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periods a chosen few have always cherished and fed that sacred flame, whence the lamps of pure doctrine and the glow of celestial piety might be rekindled, and diffuse anew their renovating light and generous warmth. The sacred oracles predict that offences would certainly come; that, because iniquity should abound, the love of many would wax cold;a that, when there had been a falling away first, the man of sin would be revealed, the son of perdition, who opposeth and exalteth himself above all that is called God, or that is worshipped, so that he, as God, sitteth in the temple of God, showing himself that he is God;" that antichrist should come, and that his coming would be after the "working of Satan, with all power, and signs, and lying wonders, and with all deceivableness of unrighteousness in them that perish; because they received not the love of the truth, that they might be saved." Thus it is manifest that the divine Spirit foretold -gross corruptions both in doctrine and morals; and ecclesiastical history and daily observation evince how exactly the prediction has been verified to a most deplorable extent. Many ages may yet elapse before this corruption is purged away, and genuine Christianity restored. It may be fairly questioned if it exists in all its purity in any one Christian church on earth. The grand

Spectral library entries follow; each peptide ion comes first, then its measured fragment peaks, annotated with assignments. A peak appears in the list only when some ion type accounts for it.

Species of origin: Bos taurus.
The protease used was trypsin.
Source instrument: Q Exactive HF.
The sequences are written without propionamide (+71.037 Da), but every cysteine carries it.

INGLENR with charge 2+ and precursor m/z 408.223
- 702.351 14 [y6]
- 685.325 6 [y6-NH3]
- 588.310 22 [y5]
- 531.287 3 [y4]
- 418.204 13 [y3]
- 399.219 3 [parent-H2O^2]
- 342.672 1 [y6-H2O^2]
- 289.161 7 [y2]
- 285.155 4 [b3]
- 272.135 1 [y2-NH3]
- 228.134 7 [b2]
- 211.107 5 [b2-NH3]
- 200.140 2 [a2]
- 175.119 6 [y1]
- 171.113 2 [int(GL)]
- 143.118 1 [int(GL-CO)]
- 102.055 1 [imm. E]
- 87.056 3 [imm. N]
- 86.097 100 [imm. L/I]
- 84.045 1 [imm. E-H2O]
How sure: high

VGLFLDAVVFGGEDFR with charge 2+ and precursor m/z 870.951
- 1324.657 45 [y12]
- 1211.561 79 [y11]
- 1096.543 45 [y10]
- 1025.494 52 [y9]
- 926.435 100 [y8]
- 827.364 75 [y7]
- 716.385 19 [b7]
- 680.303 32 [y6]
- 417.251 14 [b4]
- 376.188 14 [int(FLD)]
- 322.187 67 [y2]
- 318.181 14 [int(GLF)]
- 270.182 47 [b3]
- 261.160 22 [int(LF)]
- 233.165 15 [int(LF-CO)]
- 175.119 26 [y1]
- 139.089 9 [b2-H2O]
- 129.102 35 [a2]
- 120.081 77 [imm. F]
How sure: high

a Matt. xviii. 7; xxiv. 12.
b 2 Thess. ii. 3, 4.
d 2 Thess. ii. 9, 10.
fundamental principles are preserved in those spiritual communities which, under the blessed light and influence of the Reformation, have been delivered from popish corruption and tyranny. But, in many other respects, particularly in discipline and morals, all of them are still removed from the pure standards prescribed in the sacred scriptures, and ought fervently to pray God to purify them more and more by the influences of the holy Spirit.